“In 2019 I will sing Pluton (Orphée aux Enfers by Jacques Offenbach) in Salzburg, in the new production of Barrie Kosky, the Australian director who is best known for his work at the Comic Oper in Berlin. The premiere will be on August 14th during the Salzburger Festspiele. Enrique Mazzola conducts the Vienna Philharmonic and as colleagues I get a.o. Kathryn Lewek (Euridice), Joel Prieto (Orfeo) and Anne Sophie von Otter (L’Opinion Publique). I’m really looking forward to that. I’ve never worked with Kosky before but I really admire his work. And then the idea that there will be an operetta in Salzburg! And of course Pluton is a real role for me.”
Lustspiel in Luxus-Ausstattung: Marcel Beekman als Pluto (links) mit Martin Winkler. © apa/Neumayr/Leo
“German composer Christian Jost is currently writing the opera Voyage vers l’Espoir in which I will perform several roles. The premiere will take place at the end of March 2020 at the Grand Théâtre de Genève”.
Christian Jost © Dutch Philharmonic Orchestra\\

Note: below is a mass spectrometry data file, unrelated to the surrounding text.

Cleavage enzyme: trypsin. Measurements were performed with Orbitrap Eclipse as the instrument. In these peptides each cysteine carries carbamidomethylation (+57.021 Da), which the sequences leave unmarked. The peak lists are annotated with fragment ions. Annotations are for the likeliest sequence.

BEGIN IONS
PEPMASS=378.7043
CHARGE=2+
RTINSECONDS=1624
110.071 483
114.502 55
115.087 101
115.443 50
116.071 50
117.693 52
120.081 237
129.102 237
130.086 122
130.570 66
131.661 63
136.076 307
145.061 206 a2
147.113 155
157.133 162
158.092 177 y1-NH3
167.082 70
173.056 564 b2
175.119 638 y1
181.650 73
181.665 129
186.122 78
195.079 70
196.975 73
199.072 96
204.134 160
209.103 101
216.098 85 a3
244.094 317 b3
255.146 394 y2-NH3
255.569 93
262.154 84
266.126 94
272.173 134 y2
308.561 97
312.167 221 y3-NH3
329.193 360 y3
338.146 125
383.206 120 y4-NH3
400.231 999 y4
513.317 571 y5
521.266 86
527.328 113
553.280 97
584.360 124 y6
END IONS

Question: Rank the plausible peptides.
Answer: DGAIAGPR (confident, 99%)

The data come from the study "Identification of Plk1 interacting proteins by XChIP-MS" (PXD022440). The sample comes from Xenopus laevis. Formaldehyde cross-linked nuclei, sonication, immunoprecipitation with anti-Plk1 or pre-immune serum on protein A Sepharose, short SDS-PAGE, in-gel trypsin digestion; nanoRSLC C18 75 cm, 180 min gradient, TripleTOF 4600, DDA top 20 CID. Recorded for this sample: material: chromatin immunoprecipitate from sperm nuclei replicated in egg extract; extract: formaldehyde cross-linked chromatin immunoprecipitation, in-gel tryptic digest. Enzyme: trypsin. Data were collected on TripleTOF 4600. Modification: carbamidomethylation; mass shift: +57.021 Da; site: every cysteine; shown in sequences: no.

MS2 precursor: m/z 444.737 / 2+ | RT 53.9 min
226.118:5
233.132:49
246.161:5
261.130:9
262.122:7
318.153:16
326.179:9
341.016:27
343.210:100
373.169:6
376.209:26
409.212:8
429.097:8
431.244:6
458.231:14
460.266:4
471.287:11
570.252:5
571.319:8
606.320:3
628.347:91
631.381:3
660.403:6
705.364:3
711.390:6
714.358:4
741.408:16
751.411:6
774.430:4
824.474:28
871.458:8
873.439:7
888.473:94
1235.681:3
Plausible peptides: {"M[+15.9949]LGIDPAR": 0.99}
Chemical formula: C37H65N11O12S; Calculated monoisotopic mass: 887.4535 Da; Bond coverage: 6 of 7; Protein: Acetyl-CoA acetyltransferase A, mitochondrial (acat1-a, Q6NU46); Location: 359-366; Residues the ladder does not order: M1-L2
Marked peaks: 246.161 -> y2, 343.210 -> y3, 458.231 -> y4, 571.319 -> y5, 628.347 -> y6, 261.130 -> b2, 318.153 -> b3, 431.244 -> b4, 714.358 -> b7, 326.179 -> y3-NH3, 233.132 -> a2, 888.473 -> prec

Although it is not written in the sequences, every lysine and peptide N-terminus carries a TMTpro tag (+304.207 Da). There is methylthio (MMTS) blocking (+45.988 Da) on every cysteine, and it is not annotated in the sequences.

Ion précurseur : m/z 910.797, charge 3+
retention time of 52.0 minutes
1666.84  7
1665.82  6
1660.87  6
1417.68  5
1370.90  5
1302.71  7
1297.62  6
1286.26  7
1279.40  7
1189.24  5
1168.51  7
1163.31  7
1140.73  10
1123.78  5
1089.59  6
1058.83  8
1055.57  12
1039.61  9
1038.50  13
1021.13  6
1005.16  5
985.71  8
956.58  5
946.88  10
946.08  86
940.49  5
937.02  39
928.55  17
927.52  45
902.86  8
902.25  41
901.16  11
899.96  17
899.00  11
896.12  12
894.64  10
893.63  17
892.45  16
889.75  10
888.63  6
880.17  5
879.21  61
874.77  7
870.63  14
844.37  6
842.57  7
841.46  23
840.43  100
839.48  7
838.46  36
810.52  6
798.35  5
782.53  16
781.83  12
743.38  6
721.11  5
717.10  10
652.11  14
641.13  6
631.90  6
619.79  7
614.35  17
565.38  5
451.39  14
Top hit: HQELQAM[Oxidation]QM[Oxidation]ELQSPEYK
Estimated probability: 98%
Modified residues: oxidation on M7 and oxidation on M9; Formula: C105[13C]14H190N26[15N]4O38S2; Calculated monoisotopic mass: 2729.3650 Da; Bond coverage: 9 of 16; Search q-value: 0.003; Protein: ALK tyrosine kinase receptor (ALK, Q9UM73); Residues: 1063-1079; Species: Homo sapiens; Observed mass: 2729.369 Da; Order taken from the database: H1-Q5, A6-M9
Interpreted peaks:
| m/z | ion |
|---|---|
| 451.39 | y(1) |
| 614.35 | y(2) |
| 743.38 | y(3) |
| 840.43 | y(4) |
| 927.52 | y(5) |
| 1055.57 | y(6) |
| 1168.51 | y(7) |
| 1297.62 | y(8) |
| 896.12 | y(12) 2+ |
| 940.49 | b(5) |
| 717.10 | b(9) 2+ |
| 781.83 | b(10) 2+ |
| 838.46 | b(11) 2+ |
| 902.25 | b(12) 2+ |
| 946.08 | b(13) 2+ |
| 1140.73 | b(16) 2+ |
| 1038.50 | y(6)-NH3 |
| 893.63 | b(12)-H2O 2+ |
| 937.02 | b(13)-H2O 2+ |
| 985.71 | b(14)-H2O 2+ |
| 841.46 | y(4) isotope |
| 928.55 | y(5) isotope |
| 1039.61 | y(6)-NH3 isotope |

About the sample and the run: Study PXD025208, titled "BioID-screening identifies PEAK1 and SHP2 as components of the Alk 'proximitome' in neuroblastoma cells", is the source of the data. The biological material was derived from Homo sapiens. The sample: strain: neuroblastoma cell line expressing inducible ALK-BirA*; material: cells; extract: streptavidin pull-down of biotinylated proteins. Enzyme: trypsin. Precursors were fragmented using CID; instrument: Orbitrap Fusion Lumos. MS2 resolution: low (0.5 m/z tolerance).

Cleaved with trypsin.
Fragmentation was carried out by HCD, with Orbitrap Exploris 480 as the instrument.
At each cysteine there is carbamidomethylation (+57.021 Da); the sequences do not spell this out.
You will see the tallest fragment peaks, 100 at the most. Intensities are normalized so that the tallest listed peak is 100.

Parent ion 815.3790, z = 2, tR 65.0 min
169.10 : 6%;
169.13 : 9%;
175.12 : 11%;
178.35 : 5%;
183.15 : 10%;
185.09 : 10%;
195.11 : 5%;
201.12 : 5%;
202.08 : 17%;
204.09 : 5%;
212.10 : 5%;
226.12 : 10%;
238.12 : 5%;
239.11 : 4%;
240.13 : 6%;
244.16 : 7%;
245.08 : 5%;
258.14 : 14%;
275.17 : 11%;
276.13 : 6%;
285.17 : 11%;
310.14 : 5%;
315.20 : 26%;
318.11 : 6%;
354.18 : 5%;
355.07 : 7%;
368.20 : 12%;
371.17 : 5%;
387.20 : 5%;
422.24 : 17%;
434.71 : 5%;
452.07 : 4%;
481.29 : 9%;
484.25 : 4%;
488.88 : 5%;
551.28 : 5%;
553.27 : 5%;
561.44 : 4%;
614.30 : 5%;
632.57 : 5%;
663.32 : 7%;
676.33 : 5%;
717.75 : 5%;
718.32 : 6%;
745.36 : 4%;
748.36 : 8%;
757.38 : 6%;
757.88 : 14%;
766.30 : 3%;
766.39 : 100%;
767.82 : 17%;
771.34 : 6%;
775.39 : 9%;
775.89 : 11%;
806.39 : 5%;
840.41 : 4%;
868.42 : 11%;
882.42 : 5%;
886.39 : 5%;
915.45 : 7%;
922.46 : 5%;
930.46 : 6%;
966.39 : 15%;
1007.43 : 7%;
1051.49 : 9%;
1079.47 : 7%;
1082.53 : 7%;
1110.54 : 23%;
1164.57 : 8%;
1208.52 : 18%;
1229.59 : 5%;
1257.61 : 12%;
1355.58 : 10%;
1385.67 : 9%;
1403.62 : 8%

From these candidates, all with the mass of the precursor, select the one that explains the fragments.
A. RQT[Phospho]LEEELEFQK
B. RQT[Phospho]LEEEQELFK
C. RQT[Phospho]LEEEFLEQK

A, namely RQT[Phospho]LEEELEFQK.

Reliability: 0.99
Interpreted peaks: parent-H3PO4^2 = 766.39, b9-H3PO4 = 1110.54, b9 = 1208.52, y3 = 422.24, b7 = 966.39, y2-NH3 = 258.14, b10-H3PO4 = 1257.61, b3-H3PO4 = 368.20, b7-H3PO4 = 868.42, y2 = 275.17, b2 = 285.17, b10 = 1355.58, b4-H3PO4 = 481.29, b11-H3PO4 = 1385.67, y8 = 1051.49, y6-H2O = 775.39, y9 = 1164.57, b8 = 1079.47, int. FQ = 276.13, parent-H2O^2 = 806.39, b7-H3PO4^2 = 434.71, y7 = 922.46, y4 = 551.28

In 2019, Les Arts Florissants celebrates its 40th anniversary: the reason for William Christie to program a grand international festive tour in December 2019. The programme includes works by Lully and Rameau, among others, and in addition to Beekman, several soloists, including Sandrine Piau and Christophe Dumaux, will be present.
Marcel Beekman as Platée in Paris © Vincent Pontet
Rameau’s Platée, directed by Carsen, one of Beekman’s biggest roles, will be performed in three different countries in December 2020. Unfortunately, the Netherlands is not one of them. His other starring role, Nutrice (L’Incoronazione di Poppea by Monteverdi from Salzburg 2018) has fortunately been recorded for DVD and will be released by Harmonia Mundi in September 2019.
Marcel Beekman as Nutrice © Andreas Schaa
His schedule also mentions many separate projects, including a tour with Israel Camerata in June 2019 with the 1940 Cantata for Shabbath by the Israeli composer Mordechai Seter (1916-1994).
Beekman: “I look forward to that. I love that country and every time I’m there, there’s a bit of recognition”. “I’m looking into my past. It is not for nothing that I feel so at home in Israel. The Jewish, that appeals to me. Is there anything in the past? There was once a Beckman, with a “c”… But does it matter? Not really. I feel involved with minorities”.
“I’ve refocused my accents and changed my priorities, adjusted them. That included selling Blaeu Erf. I don’t care about the money, I sold the house to live, to enjoy. I don’t have a partner and do I want one? I don’t know, but I am happy this way: my life is on the right track and it brings me what I love most: music, art, life! It took me a while to find my way, but as a character tenor I am able to conquer the world!
For the complete schedule of Marcel Beekman see his website.